- Review Date: 12/24/2012
- Bottom line: Other system manufacturers have narrowed HP's lead in the touch screen desktop race, but the HP ENVY 23-060qd 060qd touch-screen all-in-one desktop still provides a lot of PC for the price.
- Pros: 1080p HD screen. 10-point touch. Good ergonomics. Discrete graphics. HDMI-in. 12GB of system memory. 3TB hard drive.
- Cons: Glossy screen. USB 2.0 ports. External power brick.
The HP Envy 23-d060qd TouchSmart ($1,720 direct) is HP's latest evolution of its veteran all-in-one PC line. Filled to the brim with technology, the ENVY 23-060qd TouchSmart is a built-to-order system with a speedy quad-core processor, upgraded 3D graphics, loads of system memory, a huge hard drive, and that 1080p 10-finger touch screen. It has all the specs to keep a speeds-and-feeds nut drooling, but it also has the touch interface to take advantage of Windows 8 on a desktop. Competitors have narrowed the once vast lead HP had with its TouchSmart PCs, but HP shows that it can still produce very good touch PCs when you are willing to spend some of your hard-earned cash.
Design and Features
Sporting a design evolving from the older HP Omni 27-1015t, the ENVY 23-d060qd TouchSmart hops to the next logical step. Since Windows 8 on the desktop really only comes alive when paired with a touch screen, the ENVY 23-d060qd comes with a full 10-finger capacitive touch screen that's quick, responsive, and has a full edge-to-edge flush glass surface. This is an improvement over older optical touch screens like the one on the HP TouchSmart 620-1080 3D. That screen comes in with 1080p full HD 1,920-by-1,080 resolution, giving you the full screen you need when viewing HD videos online or using the included Blu-ray player. The screen can also be used with a game console like an Xbox 360
The screen tilts back a decent amount, enough to make it easy to touch the screen from a seated or standing position, though it doesn't tilt back far enough for full time use. The older, more complex design on the HP 620-3D lets you use the touch screen full time. That said, the Envy 23-060qd does tilt back further than the Editors' Choice Asus ET2701INKI-B046C. Alleviating the Envy 23-d060qd's shorter tilt are the included wireless keyboard and mouse. You can use the mouse for precision tasks (like selecting text) and use the touch screen for broad navigation and Windows 8 gestures. The Envy 23-060qd's screen is rock steady while using the touch screen, something that can't be said for some laptops and desktops with touch screens.
In addition to the HDMI-in port and slot-loading Blu-ray drive on the right, the Envy 23-d060qd comes with a pair of USB 3.0 ports, audio jacks, and a SD card reader on the left. The system's four USB 2.0 ports, power, and Ethernet are on the system's back panel. The system uses an external power brick, so make sure you have space for it. We'd have preferred the four USB ports in the back to be USB 3.0 as well to alleviate confusion, but that said, having the USB 3.0 ports on the side are more convenient for connecting portable drives and USB memory keys. The headphone jack and speakers are Beats Audio branded, and sound from the speakers was sufficient for home office or den use. The system comes with a subwoofer-out port, which can be used with a third party subwoofer or HP's Pulse subwoofer ($130 list). In our testing, the HP Pulse subwoofer helps, but we'd deem it necessary only if you're using the Envy 23-d060qd as your primary entertainment source, like in a teen's bedroom, college dorm, or small apartment.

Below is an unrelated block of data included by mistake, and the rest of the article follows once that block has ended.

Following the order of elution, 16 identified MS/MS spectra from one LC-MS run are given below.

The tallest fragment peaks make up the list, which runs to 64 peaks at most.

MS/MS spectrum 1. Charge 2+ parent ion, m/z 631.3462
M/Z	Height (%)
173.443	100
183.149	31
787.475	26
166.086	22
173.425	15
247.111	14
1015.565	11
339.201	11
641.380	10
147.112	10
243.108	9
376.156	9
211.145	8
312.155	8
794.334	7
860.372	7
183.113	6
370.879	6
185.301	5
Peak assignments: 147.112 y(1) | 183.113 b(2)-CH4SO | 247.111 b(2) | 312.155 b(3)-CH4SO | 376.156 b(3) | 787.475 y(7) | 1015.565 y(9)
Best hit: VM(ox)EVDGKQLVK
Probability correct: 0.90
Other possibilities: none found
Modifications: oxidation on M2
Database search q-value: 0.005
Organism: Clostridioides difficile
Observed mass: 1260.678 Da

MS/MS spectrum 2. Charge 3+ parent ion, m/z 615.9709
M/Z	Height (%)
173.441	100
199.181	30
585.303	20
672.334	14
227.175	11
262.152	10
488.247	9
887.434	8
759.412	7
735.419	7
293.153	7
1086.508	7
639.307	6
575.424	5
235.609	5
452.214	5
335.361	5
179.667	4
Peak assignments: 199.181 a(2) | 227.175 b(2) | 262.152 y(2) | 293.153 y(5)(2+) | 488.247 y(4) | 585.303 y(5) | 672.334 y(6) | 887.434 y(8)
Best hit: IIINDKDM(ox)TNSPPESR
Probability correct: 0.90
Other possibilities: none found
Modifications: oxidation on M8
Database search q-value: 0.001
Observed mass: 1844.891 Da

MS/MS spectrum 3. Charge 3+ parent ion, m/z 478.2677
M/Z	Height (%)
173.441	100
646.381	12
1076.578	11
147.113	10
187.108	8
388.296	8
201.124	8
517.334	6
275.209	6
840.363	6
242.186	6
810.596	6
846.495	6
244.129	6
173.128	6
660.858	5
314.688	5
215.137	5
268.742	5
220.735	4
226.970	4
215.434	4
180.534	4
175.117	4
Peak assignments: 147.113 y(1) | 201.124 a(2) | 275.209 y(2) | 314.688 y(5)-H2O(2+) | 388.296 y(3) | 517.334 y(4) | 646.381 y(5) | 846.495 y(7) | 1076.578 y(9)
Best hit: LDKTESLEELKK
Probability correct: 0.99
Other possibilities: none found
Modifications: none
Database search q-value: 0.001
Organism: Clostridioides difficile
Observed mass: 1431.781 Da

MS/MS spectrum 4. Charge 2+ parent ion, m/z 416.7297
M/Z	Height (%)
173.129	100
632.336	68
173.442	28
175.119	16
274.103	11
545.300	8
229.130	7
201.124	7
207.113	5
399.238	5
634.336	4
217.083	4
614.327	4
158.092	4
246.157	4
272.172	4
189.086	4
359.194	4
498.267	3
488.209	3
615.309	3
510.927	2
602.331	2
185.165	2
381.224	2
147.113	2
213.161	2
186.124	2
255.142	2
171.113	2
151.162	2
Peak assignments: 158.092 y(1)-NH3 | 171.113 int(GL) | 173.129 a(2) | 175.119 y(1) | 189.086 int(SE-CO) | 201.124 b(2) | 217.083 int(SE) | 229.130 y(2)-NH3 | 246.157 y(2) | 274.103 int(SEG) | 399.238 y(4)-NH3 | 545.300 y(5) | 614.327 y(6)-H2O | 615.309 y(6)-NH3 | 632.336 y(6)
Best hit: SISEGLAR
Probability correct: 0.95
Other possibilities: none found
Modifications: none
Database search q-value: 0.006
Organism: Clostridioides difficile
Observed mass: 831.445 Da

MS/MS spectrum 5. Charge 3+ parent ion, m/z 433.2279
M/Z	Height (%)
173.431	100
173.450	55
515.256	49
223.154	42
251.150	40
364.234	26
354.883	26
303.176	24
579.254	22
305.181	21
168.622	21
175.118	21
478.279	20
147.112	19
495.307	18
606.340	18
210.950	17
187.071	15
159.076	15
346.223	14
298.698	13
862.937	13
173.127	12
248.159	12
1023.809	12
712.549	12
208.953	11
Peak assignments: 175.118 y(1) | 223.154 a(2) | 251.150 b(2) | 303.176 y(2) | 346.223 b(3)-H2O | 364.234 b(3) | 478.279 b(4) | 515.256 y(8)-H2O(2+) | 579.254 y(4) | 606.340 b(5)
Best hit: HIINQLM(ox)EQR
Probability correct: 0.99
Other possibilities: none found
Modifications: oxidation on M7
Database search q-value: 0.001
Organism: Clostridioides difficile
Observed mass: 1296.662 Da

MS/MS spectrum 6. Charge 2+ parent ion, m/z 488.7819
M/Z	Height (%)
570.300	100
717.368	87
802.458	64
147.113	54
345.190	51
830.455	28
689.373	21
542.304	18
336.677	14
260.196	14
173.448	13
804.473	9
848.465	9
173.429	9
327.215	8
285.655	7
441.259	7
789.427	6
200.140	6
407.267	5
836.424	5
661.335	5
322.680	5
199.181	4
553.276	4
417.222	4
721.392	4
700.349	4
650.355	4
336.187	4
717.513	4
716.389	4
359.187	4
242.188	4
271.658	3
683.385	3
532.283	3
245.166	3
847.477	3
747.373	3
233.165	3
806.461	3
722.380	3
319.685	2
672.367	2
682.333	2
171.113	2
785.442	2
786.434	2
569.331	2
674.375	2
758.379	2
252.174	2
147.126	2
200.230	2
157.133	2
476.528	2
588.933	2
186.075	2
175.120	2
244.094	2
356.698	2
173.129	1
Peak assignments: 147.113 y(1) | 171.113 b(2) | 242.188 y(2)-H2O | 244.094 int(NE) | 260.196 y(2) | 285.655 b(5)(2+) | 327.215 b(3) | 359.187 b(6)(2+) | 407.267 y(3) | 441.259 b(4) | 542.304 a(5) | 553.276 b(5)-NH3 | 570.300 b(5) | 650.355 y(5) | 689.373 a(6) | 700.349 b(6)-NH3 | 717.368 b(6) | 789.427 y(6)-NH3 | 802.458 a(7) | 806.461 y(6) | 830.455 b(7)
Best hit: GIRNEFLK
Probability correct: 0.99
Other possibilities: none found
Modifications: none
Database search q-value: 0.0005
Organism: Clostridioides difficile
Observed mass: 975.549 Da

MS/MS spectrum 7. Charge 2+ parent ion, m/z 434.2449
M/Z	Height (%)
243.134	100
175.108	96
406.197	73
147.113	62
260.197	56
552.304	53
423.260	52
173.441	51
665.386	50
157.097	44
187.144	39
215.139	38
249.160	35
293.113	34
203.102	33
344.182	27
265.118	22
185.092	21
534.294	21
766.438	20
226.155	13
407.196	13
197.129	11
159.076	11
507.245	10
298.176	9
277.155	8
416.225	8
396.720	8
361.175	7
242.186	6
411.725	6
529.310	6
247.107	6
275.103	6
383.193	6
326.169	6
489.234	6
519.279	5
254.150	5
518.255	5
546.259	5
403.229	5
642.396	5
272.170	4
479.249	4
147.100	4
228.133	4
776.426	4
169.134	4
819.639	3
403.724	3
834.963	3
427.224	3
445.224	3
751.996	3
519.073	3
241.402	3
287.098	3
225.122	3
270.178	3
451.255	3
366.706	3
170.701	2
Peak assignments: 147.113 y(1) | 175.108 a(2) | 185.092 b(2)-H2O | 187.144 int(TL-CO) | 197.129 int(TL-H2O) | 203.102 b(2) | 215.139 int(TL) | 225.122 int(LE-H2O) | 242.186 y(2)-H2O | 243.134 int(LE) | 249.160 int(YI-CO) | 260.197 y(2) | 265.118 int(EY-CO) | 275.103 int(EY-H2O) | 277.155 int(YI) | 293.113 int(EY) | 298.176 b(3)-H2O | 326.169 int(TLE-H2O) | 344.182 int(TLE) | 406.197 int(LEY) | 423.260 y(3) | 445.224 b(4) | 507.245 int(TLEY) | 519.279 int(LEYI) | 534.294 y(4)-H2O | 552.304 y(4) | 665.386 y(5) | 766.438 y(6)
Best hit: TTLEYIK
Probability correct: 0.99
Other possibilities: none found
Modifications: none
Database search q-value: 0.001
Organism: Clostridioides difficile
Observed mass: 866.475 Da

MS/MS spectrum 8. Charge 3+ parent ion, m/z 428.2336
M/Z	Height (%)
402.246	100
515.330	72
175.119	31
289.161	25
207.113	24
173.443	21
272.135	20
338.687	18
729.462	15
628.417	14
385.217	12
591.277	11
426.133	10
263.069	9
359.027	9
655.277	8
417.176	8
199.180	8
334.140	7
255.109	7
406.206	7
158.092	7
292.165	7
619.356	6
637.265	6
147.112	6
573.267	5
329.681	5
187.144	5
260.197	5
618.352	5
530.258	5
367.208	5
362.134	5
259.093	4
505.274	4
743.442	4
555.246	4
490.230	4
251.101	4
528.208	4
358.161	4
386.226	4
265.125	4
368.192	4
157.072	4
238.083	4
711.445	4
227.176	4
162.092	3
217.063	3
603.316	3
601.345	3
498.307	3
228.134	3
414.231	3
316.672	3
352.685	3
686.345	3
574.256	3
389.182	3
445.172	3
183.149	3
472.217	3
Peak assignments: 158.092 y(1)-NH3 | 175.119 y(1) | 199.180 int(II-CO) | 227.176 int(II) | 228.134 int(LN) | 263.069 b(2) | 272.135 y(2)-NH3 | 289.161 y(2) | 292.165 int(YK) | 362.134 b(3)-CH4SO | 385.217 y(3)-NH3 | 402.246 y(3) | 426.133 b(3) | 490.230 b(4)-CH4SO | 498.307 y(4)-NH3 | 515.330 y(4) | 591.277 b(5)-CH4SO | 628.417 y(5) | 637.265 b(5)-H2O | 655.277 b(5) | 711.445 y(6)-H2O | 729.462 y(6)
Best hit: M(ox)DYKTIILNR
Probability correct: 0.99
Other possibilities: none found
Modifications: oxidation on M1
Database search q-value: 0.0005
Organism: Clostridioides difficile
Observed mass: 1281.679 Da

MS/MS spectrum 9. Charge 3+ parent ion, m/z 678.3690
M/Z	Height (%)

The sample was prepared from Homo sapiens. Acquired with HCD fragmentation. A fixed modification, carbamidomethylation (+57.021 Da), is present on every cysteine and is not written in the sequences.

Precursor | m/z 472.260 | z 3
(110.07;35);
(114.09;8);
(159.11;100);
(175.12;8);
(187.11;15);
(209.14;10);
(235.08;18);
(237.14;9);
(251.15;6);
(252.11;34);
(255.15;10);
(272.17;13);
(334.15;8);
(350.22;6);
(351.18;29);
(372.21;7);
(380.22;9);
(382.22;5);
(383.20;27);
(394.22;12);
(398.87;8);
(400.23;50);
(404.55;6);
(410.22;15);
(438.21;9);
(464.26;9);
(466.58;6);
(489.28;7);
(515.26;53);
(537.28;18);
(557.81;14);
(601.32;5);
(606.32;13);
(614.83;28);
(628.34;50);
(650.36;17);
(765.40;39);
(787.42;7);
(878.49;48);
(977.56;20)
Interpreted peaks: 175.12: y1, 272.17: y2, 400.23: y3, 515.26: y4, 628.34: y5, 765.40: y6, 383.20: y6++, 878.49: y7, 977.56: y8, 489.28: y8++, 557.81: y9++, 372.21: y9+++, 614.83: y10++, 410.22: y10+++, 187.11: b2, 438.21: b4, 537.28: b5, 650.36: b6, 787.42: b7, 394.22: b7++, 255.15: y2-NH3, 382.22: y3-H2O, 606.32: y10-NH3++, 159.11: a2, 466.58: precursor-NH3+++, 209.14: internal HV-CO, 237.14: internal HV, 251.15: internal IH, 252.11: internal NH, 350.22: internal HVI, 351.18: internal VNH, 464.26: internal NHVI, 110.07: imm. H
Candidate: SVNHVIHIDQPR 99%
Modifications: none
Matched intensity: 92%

The system comes with a few added programs, including eBay, Snapfish (HP Connected Photo), and the like. They are mostly relegated to tiles in the Windows 8 interface, where they help populate that screen to make it less empty than a stock Win 8 system. There are a couple of icons on the desktop mode, but they are easily tossed in the recycle bin. Gone is HP's former TouchSmart mode, but new users probably won't miss that screen, as it was an added interface to make Windows Vista and Windows 7 more touch-friendly.
The Envy 23-d060qd comes with 12GB of DDR3 system memory (upgradable to 16GB), a 3TB 7,200rpm SATA hard drive, a quad core Intel Core i7-3770S processor, and 2GB Nvidia GeForce GT 630M graphics. Though upgradable to 16GB of memory, you probably will never have to upgrade, as 12GB is certainly enough for home and enthusiast use for the 5 to 7 years you plan on keeping the Envy 23-d060qd. Likewise 3TB is enough to keep a family's photos, videos, and music together, any more and we'd suggest buying a NAS (network attached storage) drive to share your digital life with the family. The HP ENVY 23-d060qd's benchmark scores were decent, though they lagged slightly behind the former high-end Editors' Choice Dell XPS One 27 and the Asus ET2701INKI-B046C on the general PCMark 7 test, which tests day-to-day scenarios. The HP Envy was competitive with the current high-end Editors' Choice Apple iMac 27-inch (Late 2012) on the multimedia benchmark tests. The Envy 23-060qd should feel fast enough for most of its usable life.
The HP Envy 23-060qd TouchSmart comes in with most of the features that you'd want on a high end all-in-one desktop: a large 1080p HD screen, 10 finger touch, a large hard drive and lots of system memory that you won't have to upgrade anytime soon, wireless everything, and even a Blu-ray player for your movies. The USB 3.0 ports are convenient, and the screen is rock solid when used as a touch screen. However, systems that lean back closer to a flat angle like the older TouchSmart 620 3D are more comfortable for touch screen use full time. Plus, with the advent of Windows 8, other systems like the Asus Aspire 7600U (A7600U-UR308) are competitive on a usability basis, though the HP outclasses the Asus on the system memory, processor, and hard drive capacity fronts.
This review is in partership with PCMag.com.